The Starting Eleven – Gerry Gow

It’s the 40th anniversary of the 1981 FA Cup final on May 9 and ten years ago, as we looked forward to Manchester City appearing in the 2011 FA Cup final, I was asked by the Manchester Evening News to write profiles of the eleven players who started the 1981 final.

For the next few days I will post those profiles, one a day, free to read here. These will only be free to view until May 16, so please read them while you can. Thanks.

Here’s the latest (appearing here as it was written in 2011)…

As we look forward to the 2011 FA Cup final, Gary James takes a look at the eleven players who made the starting line-up for City’s last FA Cup final in 1981.  Today, midfielder Gerry Gow.

Gerry Gow arrived at Maine Road in October 1980 as John Bond’s third signing in two days.  The others were Tommy Hutchison and Bobby McDonald.  Shortly before his death in the mid-90s City chairman Peter Swales remained convinced that those signings were of immense significance to the Blues:  “probably the three best players we’ve ever had as a group.”  He added:  “If Gerry Gow had been injured – which he could’ve been – we would probably have gone down that season.”

Although it wasn’t publicised at the time, according to Bond his chairman took a major gamble on Gow:  “There was no way in the world he would have been able to sustain a medical examination because he would have failed it!  I had a chat with Swales and he asked me what I wanted to do and I said that I still wanted to sign him.  So he let me pay £175,000 and we just had to take a chance… but what a chance.  He was a revelation.”

Gow was only 28 but with his wild hair and handlebar moustache he gave the impression of a very experienced combatant.  Most opponents would have feared him.  According to Bond he had an immediate impact:  “Gerry Gow stopped everything happening for the opposition, and that rubbed off on the rest of the players.  Gow’s tenacity rubbed off on Ray Ranson, Tommy Caton and Nicky Reid and the others.”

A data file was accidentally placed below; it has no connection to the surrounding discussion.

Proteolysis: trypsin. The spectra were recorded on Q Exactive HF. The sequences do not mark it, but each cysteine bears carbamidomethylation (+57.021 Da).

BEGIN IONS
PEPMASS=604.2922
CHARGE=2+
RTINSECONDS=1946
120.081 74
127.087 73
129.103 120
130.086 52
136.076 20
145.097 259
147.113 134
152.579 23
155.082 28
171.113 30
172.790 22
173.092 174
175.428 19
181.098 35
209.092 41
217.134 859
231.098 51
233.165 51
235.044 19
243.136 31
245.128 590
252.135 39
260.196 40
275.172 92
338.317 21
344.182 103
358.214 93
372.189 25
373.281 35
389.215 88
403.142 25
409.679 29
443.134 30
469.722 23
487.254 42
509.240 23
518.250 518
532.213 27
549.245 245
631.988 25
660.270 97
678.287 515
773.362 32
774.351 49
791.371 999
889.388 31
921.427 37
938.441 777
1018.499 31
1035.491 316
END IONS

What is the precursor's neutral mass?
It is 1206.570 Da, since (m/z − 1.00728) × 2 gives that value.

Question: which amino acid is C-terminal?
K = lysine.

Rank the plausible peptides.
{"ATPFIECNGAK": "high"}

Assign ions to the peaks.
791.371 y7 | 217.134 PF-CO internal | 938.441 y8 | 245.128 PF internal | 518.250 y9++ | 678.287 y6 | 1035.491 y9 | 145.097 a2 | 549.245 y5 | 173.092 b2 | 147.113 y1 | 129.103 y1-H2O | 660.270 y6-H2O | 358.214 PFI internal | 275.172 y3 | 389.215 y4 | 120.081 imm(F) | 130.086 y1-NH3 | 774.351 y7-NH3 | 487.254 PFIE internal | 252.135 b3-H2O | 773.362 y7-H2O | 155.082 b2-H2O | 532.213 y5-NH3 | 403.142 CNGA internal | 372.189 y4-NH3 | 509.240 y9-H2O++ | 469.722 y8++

The midfielder did also contribute a few goals, including the second in the 6-0 thrashing of Bond’s former side Norwich in the fourth round and an equaliser at Goodison in the quarter-final.  Worthy contributions, but it was in the final that Gow was at his tenacious best.  Early in the first half he made both Ardiles and Hoddle feel his presence – the Daily Mail described him as “Manchester’s lunging hit-man Gow” while the Observer said “Gow was to employ his talents as a bone-cruncher on Hoddle.”

City fans loved Gow’s commitment, although the Daily Mail felt “The lionising of Gerry Gow may tell us much that is wrong with English football.”  What it actually told everyone was that the midfielder was loved for his determined approach and, whereas some players may have frozen on the big stage, Gow seemed more committed than ever.  He was viewed as the most effective member of the side by many neutrals and it is a fact that he helped ensure Spurs’ midfield were largely ineffectual.

Sadly, Gow did also play a part in Tottenham’s equaliser.  John Bond did not blame the player, but he did feel there was some irony in the fact that Gow and Hutchison, who actually scored the equalising own goal, had been two of the driving forces in City’s transformation:  “Gerry Gow was the one who caused the free kick because he was on the half way line with the ball, and was robbed of the ball.  He chased the player right back to the edge of the penalty area and then he fouled him.   He used to get upset when somebody beat him.  He gave a foul away and Hoddle shot at goal.”

The replay ended in defeat.  “Gow had given so much in the first game that he must have been drained for the second match,” was the honest assessment of goalkeeper Joe Corrigan.  “He still did well, though.”

After Wembley, Gow suffered with cartilage problems and in January 1982 he moved on to Rotherham.  A spell at John Bond’s Burnley followed in 1983, and later he became manager of Yeovil and then Weymouth.  More recently he has worked as a publican, and in the engineering trade in Dorset.

Today, he remains a hero at both City and at his previous club Bristol City.  In April, without his trade mark wild hair, he was given the best reception of the night by Bristol City fans at a function honouring some of the club’s biggest stars.  No doubt something similar would occur at Eastlands.

Gow only appeared in 36 City games but it was enough to ensure he achieved cult status.    

NOTE: Sadly, Gerry Gow died on October 10 2016.

My biography of Peter Barnes is now available to subscribe to. Order by May 15 and you will receive a copy signed by me & Peter, the book posted to your home address before it appears in any shop AND your name printed in the book. Order (and more details) here:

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